Disaster prevention website of the Mie prefecture, Japan

Type of practice: 
Website
Country: 
Japan
Name of Stakeholder: 
Mie Prefecture, Japan
Type of Stakeholder Implementing the Practice: 
Host State
Type of crisis: 
Natural Disaster
Crisis phase: 
Crisis Preparedness, Emergency Response

Description

The website provides up-to-date warnings and emergency information in Korean, Chinese, Portuguese, Spanish and English. It includes information on available services, projected paths of storms, and evacuation orders and accompanying instructions.

 

Guidelines/Thematic Areas

GUIDELINE 1: Track information on conflicts and natural disasters, and potential impact on migrants

To protect migrants, States, private sector actors, international organizations, and civil society need to understand risks and exposure to crises in regions, countries, and localities. They also need to understand the ways in which crises can affect people, including migrants, and their assets. The period before the onset of a full-scale conflict or natural disaster is a critical time to undertake efforts to protect and assist people, including migrants, and to secure essential resources and infrastructure.

Not all conflicts and natural disasters are entirely unpredictable. Conflicts may be preceded by various signs, including protests, xenophobic violence, and civil unrest. Local actors, close to the source of an impending conflict, and with the experience to interpret signs and events, may often possess the most timely and accurate information. They can be an important source of knowledge for others.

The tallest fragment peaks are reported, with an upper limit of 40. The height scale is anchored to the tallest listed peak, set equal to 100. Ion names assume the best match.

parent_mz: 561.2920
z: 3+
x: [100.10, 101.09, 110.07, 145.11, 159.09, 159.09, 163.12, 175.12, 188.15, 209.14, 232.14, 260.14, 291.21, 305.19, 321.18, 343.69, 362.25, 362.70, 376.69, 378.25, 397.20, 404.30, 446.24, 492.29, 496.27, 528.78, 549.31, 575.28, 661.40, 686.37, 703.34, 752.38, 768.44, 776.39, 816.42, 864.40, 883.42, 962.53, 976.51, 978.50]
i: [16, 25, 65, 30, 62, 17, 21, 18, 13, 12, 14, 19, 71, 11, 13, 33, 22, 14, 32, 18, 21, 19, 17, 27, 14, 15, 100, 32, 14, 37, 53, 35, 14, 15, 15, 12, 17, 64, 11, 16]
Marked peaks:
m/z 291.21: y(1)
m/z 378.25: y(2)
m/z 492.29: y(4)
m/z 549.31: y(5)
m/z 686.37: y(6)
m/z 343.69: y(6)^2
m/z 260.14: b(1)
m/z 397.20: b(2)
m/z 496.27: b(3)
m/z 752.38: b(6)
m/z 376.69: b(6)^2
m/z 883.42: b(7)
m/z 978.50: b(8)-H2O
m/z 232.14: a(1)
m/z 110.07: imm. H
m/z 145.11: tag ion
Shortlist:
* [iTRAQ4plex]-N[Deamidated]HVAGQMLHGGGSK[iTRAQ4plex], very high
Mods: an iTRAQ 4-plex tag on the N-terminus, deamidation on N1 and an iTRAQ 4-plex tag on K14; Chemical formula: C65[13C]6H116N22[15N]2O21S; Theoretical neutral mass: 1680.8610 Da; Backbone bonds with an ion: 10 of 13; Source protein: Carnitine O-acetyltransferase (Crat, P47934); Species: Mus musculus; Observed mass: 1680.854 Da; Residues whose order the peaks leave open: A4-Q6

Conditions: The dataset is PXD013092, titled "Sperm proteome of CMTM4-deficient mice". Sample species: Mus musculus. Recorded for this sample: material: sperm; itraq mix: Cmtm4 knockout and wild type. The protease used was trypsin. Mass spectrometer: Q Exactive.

Understanding regional, national, and local natural disaster risks and overlaying this information with information on the location and characteristics of migrants can inform preparation and response efforts. As in conflict situations, local sources of knowledge may also be important. While many natural disasters occur with great immediacy, different regions, countries, and localities are prone to specific types of natural disasters. Those related to weather events often occur with some forewarning. Some are cyclical and recurrent and the warning signs will be familiar to those who have experienced them before. A number of early warning systems exist to forecast and monitor natural disasters and alert stakeholders and communities of impending crises.

Sample Practices

  • Early warning systems for natural disasters adapted and tested to reach migrants in multiple languages.
  • Assessments to understand the potential effects of natural disasters on migrant communities and their assets.
  • Inclusion of migrant characteristics in disaster vulnerability assessments by analyzing how factors, such as immigration status, language proficiency, or gender reduce access to information, resources, or protection.
  • Community-based risk assessments that engage migrants in the identification of natural disasters, vulnerability, and capacities.
  • Inclusion of migrants’ presence and vulnerability in early warning and early action mechanisms.
  • Structures to share information on developing civil unrest or conflict.
GUIDELINE 6: Communicate effectively with migrants